Find Information About:

Drugs & Supplements

Get information and reviews on prescription drugs, over-the-counter medications, vitamins, and supplements. Search by name or medical condition.

Pill Identifier

Pill Identifier

Having trouble identifying your pills?

Enter the shape, color, or imprint of your prescription or OTC drug. Our pill identification tool will display pictures that you can compare to your pill.

Get Started
My Medicine

My Medicine

Save your medicine, check interactions, sign up for FDA alerts, create family profiles and more.

Get Started

WebMD Health Experts and Community

Talk to health experts and other people like you in WebMD's Communities. It's a safe forum where you can create or participate in support groups and discussions about health topics that interest you.

  • Second Opinion

    Second Opinion

    Read expert perspectives on popular health topics.

  • Community


    Connect with people like you, and get expert guidance on living a healthy life.

Got a health question? Get answers provided by leading organizations, doctors, and experts.

Get Answers

Sign up to receive WebMD's award-winning content delivered to your inbox.

Sign Up

Font Size

Pomegranate Juice vs. Prostate Cancer?

Compounds in Pomegranate Juice May Help Curb Prostate Cancer, Lab Tests Show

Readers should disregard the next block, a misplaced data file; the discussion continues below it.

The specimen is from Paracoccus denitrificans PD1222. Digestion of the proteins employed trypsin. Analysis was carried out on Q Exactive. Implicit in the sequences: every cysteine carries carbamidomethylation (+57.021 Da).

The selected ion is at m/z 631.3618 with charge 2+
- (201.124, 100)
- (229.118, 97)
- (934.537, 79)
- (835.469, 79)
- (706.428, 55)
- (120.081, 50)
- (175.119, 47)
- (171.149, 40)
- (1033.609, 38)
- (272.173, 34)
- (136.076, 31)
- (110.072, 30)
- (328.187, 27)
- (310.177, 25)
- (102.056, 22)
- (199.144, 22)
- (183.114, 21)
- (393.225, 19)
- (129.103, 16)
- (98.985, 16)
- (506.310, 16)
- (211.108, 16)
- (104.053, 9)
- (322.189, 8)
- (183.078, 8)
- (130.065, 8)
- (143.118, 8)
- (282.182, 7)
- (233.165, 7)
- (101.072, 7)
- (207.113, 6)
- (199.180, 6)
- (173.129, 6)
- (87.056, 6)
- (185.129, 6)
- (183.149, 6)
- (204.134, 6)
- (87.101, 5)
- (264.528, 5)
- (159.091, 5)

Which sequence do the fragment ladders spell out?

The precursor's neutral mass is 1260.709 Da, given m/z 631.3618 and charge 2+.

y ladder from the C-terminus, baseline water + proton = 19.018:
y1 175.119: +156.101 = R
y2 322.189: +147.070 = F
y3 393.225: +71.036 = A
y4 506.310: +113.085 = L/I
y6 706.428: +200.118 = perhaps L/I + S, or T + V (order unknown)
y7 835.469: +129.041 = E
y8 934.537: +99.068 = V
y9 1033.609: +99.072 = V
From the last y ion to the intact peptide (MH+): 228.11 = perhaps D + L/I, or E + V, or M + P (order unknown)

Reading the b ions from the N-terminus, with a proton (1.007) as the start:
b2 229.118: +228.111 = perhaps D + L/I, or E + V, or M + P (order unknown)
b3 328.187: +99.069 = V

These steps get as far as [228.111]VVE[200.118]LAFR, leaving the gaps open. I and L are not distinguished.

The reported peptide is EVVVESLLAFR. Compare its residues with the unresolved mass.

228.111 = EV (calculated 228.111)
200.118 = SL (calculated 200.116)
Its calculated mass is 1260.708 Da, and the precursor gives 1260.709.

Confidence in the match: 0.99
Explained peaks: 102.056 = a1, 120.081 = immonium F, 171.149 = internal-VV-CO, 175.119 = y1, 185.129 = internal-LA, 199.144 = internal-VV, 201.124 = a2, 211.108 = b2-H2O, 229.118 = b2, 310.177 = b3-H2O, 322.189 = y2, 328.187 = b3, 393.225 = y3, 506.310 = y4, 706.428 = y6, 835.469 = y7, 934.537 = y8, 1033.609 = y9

WebMD Health News
Reviewed by Louise Chang, MD

Sept. 20, 2007 -- Natural chemicals in pomegranate juice may slow the growth of prostate cancer, according to scientists at the University of California at Los Angeles (UCLA).

The key pomegranate chemicals, called ellagitannins, are also found in foods including strawberries, raspberries, and muscadine grapes, note Navindra Seeram, PhD, and colleagues.

Their theory is that when someone drinks pomegranate juice, the juice releases ellagitannins, which get digested into chemicals called urolithins, which may fight prostate cancer.

Seeram's team tested that notion in their lab.

The scientists bought pomegranates and made their own pomegranate extract from pomegranate skin. They closely measured the ellagitannins in their pomegranate juice.

Next, the researchers tested pomegranate juice against human prostate cancer cells grafted into male mice.

The scientists fed the pomegranate juice to some of the mice. They injected the pomegranate juice into other mice's abdomens.

For comparison, the researchers fed or injected other mice with a placebo solution containing no pomegranate juice.

The prostate tumors grew more slowly in the mice that got the pomegranate juice orally or by injection, compared with mice that got the placebo.

Finally, the mice got urolithins orally or by abdominal injection. Those pomegranate-derived chemicals gathered in the mice's prostate, colon, and intestinal tissues more than in other organs.

Add it all up, and it looks like pomegranate ellagitannins may slow (but not totally destroy) prostate cancer in mice.

More studies are needed to see if pomegranate juice works the same way in people, Seeram and colleagues write in the Journal of Agricultural and Food Chemistry.

Today on WebMD

man with doctor
Symptoms, risks, treatments
man coughing
Men shouldn’t ignore
prostate cancer cells
What does this diagnosis mean?
doctor and male patient
Is it worth it?
cancer fighting foods
15 Cancer Symptoms Men Ignore
Prostate Enlarged
Picture Of The Prostate
Prostate Cancer Quiz
screening tests for men
Prostate Cancer Symptoms
Vitamin D